Current Conservation Status
2012 - At Risk - Declining
Conservation status of New Zealand indigenous vascular plants, 2012
The conservation status of all known New Zealand vascular plant taxa at the rank of species and below were reassessed in 2012 using the New Zealand Threat Classification System (NZTCS). This report includes a statistical summary and brief notes on changes since 2009 and replaces all previous NZTCS lists for vascular plants. Authors: Peter J. de Lange, Jeremy R. Rolfe, Paul D. Champion, Shannel P. Courtney, Peter B. Heenan, John W. Barkla, Ewen K. Cameron, David A. Norton and Rodney A. Hitchmough. File size: 792KB
Previous Conservation Status
2009 - At Risk - Declining
2004 - Data Deficient
2012 - DP
2009 - DP
Connorochloa tenuis (Buchanan) Barkworth, S.W.L.Jacobs, et H.Q.Zhang
Vascular - Native
The National Vegetation Survey (NVS) Databank
is a physical archive and electronic databank containing records of over 94,000 vegetation survey plots - including data from over 19,000 permanent plots. NVS maintains a standard set of species code abbreviations that correspond to standard scientific plant names from the Ngä Tipu o Aotearoa - New Zealand Plants database.
Agropyron scabrum var. tenue Buchanan, A. tenue (Buchanan) Connor; Elymus tenuis (Buchanan) Á.Löve et Connor
Endemic. In the North Island known from the Volcanic Plateau and Ruahine Range. In the South Island known from North-West Nelson, Marlborough and east of main divide.
A species of open short tussock (Festuca) dominated grassland from sea-level to 900 m.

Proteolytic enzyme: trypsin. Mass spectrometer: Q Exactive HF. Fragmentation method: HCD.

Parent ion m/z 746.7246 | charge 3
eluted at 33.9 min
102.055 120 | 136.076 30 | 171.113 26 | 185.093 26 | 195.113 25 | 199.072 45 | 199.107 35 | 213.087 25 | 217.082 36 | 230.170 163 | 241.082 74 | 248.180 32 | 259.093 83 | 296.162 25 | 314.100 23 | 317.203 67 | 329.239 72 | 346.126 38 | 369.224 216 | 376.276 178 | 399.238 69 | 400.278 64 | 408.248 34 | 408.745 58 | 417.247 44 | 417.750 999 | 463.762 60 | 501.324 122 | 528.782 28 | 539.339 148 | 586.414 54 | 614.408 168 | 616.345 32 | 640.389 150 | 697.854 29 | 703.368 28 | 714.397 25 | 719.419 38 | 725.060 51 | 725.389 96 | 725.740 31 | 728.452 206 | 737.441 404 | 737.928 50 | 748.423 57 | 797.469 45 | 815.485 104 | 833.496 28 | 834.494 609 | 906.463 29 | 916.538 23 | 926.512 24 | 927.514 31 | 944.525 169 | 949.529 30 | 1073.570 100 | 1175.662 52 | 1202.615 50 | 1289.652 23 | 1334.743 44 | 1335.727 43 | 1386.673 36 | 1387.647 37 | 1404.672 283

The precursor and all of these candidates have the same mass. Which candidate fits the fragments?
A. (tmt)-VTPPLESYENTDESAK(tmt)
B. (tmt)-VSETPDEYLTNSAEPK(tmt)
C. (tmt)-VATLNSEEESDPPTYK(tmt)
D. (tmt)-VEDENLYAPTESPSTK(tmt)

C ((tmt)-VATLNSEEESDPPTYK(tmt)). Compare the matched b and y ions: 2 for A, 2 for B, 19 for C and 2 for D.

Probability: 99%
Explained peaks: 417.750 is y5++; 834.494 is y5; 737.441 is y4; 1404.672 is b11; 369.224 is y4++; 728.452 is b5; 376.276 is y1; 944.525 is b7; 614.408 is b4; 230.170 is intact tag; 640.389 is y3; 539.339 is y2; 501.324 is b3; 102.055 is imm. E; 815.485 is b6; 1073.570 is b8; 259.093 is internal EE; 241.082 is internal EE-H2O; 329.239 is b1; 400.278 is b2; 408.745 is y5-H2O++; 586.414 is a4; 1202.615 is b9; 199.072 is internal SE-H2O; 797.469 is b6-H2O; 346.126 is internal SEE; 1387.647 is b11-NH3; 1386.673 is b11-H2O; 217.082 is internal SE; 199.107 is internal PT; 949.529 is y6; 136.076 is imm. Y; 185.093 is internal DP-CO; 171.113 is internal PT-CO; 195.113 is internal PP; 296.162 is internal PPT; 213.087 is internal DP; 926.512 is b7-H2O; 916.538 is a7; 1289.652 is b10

Prostrate, bronze-leaved grass. Upper culm (stem) internode greatly elongating after flowering and trailing along ground. Leaf-sheath 5-7 cm, hairless. Ligule 0.25-0.3 mm, very finely hairy. Leaf-blade 10-15 cm × 2 mm, bronzed, flat, sometimes rolled, smooth. hairless, ribbed, undersides with small prickle-teeth. Culm to 2 m or more, slender, trailing along ground, upper internode elongating after flowering, sometimes up to 1.5 m. Inflorescence wheat-like 10-15 cm, containing up to 15 spikelets. Awn 15-35 mm. Seed 4.5-5 mm. Description adapted from Edgar & Connor (2000).
Connorochloa tenuis can be distinguished from all other indigenous Elymoid grasses by the easily detached culm trailing the ground, by the uppermost internode greatly elongating following flowering, by the spikelets being appressed to the inflorescence stem, and by the anthers 2-3 mm long, coloured uniformly yellow. Connorochlora it is morphologically most similar to some species of Anthosachne, differing from them in being octoploid and its combination of basal leaves that are 1–1.5(-2.0) mm wide, upper glumes that have 1.3–6.5 mm long awns, and straight lemma awns (9-)15(–35) mm long. Connorochloa is a new, monotypic genus established by Barkworth et al. (2011).
No information available
No information available
Easily grown from divisions of whole plants and from fresh seed.
As large parts of its former range have become increasingly overwhelmed by introduced pasture grasses, observations suggest that Connorochloa has declined. However, there have been no serious attempts to quantify this decline making an accurate conservation assessment impractical. This species should probably be assessed as Data Deficient.
2n = 56
Life Cycle and Dispersal
Florets are dispersed by wind and attachment (Thorsen et al., 2009).
Where To Buy
Not commercially available.
Fact sheet prepared for NZPCN by P.J. de Lange May 2004. Description adapted from Edgar & Connor (2000).
References and further reading
Barkworth, M.E.; Jacobs, S.W.L. 2011: The Triticeae (Gramineae) in Australasia. Telopea 13: 37-56.
Edgar, E.; Connor, H.E. 2000: Flora of New Zealand. Vol. V. Lincoln, Manaaki Whenua Press.
Thorsen, M. J.; Dickinson, K. J. M.; Seddon, P. J. 2009. Seed dispersal systems in the New Zealand flora. Perspectives in Plant Ecology, Evolution and Systematics 11: 285-309
This page last updated on 29 Jul 2016